While the theme of some of my art may be fanciful, these objects are not not intended for children. Also, no piece should be considered food safe unless specifically labeled otherwise.

About the images:

(Left to Right)

- "Take me to your leader" (2011)
- "Purpleheart rocket box (2011)
- "Hall of the Mountain King" (2001)
- "Colony #1" (2008)
- "Departure" (2006)

Last Modified:

August 2013

Page 3


Please note: Woodworking is an inherently dangerous activity. The non-woodworking techniques described here aren't all that safe, either. Sharp tools, powerful motors, big lumps of wood, chemicals, fumes, etc. can cause you serious bodily injury or even death. These pages are NOT meant as a substitute for instruction by a qualified teacher, just as an illustration of how I do certain things. I take no responsibility for any mishaps you may experience during a fit of inspiration. You've been warned.

All text and photos and the design of the "Auxiliary headstock Jig" are c. Johnna Y. Klukas, all rights reserved. Using this design to build a jig for your own use is fine, but building them for resale is not.

The Auxiliary Headstock Jig handle assembly.

Photo 6

The handle assembly consists of the spacer and set screw, handle wheel and the crank. It serves a couple of purposes. It secures the spindle in the auxiliary headstock jig, and it allows me to turn the spindle easily and fairly smoothly.

The handle assembly, rear view.

Photo 7

The spacer on the rear of the handle assembly is made of UHMW plastic. I drilled and tapped a hole to accomodate a 1/4"-20 machine bolt to act as a set screw to secure the spindle in the headstock. There's no magic to the 1/4"-20 bolt size, I just happened to have one on hand. One of these days I'll either get a shorter bolt or cut off the excess on this bolt.

The handle assembly, front view.

Photo 8

Again, glue and UHMW plastic don't cooperate with each other, so I screwed the spacer to the plywood wheel. Note that there's no magic to the handle wheel shape, either, I just decided to make it a circle on a whim. I have some other thoughts on handle designs that I'll discuss at the end of the article.

Handle assembly, the crank assembly.

Photo 9

The crank is another piece of UHMW plastic, turned and drilled for a 1/4"-20 bolt on the lathe, then tapped by hand. I used washers on either side of the handle wheel to help the crank spin more freely. I had to tinker with the tightness of the bolt securing the crank to the wheel. Too tight and the crank doesn't turn at all, too loose and it hangs up in the hole and doesn't turn smoothly. A thicker wheel might help here.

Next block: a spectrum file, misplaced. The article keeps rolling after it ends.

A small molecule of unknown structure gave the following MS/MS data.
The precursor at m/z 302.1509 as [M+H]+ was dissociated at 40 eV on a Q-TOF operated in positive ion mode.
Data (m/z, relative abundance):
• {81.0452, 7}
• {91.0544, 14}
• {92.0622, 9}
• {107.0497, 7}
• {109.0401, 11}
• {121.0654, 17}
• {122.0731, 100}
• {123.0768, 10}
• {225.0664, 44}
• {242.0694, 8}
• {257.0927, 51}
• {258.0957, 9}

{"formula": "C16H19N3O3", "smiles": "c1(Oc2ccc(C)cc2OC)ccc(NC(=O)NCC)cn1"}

Photo 10

The Auxiliary Headstock Jig in use.

The jig in use. This is a small box I'm working on. I used the jig to hold the still-chucked box and apply dye and metallic waxes.



When accomodating particularly large lathe swings, a tall headstock block may not be practical. One way to get around this would be to keep the headstock length so it's at a comfortable - and stable - height on the benchtop, while shortening the base plate so it doesn't extand past the threaded portion of the spindle. Then the jig can be clamped at the very edge of the workbench, with the workpiece also hanging over the edge of the bench but not coming into contact with the bench. If you have a lathe with a moveable headstock, think of this approach like moving your headstock to the end of the lathe bed so you can turn pieces that are larger than the nominal swing of your lathe.

The handle assembly needs to fulfill two functions: securing the spindle in the headstock and allowing you to turn the spindle smoothly. My handle wheel is 1/8" thick plywood, and the crank rocks around a bit when I use it to turn the spindle. I think going to a thicker wheel, maybe 1/2" or even 3/4" thick material, would support the crank's bolt better and lead to a less sloppy movement.

Another possibility is to turn the handle assembly as a single cylinder with a 5/8" hole drilled in one end to accomodate the end of the spindle, and tapped for a set screw. Then the whole cylinder/handle assembly is the crank. This would be similar in design to the cylindrical handwheel on my Jet 1642 lathe. I'd experiment with the cylinder diameter so it's comfortable in my hand, and with the cylinder length so it's long enough to get a good grip on but not so long that it's awkward to use.

Page last updated 3 May 2012